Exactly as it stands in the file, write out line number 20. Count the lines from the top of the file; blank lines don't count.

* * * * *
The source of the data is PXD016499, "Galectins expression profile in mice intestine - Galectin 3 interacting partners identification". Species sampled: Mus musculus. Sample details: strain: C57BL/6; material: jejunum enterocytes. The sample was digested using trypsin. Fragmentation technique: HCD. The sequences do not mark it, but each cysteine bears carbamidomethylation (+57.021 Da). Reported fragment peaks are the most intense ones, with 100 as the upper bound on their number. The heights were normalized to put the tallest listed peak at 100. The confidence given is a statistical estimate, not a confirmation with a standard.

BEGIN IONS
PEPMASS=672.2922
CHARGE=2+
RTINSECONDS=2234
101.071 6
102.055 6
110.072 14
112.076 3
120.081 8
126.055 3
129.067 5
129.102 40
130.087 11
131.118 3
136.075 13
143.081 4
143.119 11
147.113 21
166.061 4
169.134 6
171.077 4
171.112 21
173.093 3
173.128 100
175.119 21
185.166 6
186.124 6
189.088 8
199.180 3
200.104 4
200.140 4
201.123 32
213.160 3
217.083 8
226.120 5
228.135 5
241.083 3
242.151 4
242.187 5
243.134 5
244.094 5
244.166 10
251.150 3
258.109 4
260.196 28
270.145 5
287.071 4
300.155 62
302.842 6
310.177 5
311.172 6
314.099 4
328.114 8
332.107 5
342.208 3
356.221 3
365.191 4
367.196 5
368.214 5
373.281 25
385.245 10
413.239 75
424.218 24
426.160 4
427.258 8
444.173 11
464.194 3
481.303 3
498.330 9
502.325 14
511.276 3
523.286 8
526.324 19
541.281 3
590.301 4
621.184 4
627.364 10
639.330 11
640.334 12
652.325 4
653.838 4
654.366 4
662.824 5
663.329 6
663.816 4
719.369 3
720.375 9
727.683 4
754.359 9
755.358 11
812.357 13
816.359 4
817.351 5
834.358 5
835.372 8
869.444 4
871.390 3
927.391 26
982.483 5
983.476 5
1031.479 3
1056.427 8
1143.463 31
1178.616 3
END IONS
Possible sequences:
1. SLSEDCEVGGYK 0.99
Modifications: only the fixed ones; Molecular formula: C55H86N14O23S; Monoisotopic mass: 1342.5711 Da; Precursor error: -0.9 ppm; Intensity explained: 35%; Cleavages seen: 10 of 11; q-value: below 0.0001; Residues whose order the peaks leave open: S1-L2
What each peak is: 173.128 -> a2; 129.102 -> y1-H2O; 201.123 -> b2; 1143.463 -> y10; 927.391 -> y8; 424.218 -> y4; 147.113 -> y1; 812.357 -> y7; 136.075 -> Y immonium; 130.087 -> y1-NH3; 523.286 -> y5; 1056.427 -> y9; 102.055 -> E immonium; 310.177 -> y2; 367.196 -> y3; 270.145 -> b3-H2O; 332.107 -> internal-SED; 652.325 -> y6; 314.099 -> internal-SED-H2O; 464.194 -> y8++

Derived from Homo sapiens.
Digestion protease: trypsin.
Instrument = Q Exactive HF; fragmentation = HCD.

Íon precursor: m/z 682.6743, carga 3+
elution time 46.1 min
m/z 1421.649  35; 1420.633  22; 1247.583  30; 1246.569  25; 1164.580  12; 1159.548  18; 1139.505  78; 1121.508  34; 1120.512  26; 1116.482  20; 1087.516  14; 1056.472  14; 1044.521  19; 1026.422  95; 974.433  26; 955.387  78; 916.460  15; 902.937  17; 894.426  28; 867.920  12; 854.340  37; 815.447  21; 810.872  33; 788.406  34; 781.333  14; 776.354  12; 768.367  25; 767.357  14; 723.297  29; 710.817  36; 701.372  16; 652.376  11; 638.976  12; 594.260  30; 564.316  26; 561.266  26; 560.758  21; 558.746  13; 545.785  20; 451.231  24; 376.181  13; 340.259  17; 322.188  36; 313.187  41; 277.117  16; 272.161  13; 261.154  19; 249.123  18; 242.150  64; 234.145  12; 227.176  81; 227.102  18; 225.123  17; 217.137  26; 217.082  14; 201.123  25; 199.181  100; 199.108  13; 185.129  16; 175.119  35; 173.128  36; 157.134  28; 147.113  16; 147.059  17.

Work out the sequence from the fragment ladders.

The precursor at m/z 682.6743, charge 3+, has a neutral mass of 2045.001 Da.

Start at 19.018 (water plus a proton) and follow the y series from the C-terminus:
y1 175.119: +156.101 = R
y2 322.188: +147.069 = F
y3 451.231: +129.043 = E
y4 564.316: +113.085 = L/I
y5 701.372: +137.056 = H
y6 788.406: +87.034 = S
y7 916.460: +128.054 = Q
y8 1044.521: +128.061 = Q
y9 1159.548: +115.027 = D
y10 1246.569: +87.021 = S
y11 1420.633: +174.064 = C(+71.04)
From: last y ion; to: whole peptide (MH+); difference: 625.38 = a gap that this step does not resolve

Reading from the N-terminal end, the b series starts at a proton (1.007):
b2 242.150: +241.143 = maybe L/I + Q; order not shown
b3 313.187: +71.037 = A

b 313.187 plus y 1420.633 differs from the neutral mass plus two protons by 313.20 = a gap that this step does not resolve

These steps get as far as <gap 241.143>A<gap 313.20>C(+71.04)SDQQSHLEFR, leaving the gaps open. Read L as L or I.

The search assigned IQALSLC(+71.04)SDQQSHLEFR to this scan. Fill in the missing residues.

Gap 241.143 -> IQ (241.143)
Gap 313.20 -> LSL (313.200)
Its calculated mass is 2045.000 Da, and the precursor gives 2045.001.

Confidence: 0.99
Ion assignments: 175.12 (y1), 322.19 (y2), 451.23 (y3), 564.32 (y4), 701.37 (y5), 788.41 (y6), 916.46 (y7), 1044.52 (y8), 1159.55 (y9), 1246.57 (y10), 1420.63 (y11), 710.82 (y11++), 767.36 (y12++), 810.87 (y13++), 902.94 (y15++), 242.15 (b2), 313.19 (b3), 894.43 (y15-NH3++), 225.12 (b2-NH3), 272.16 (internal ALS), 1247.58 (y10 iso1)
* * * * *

166.061 4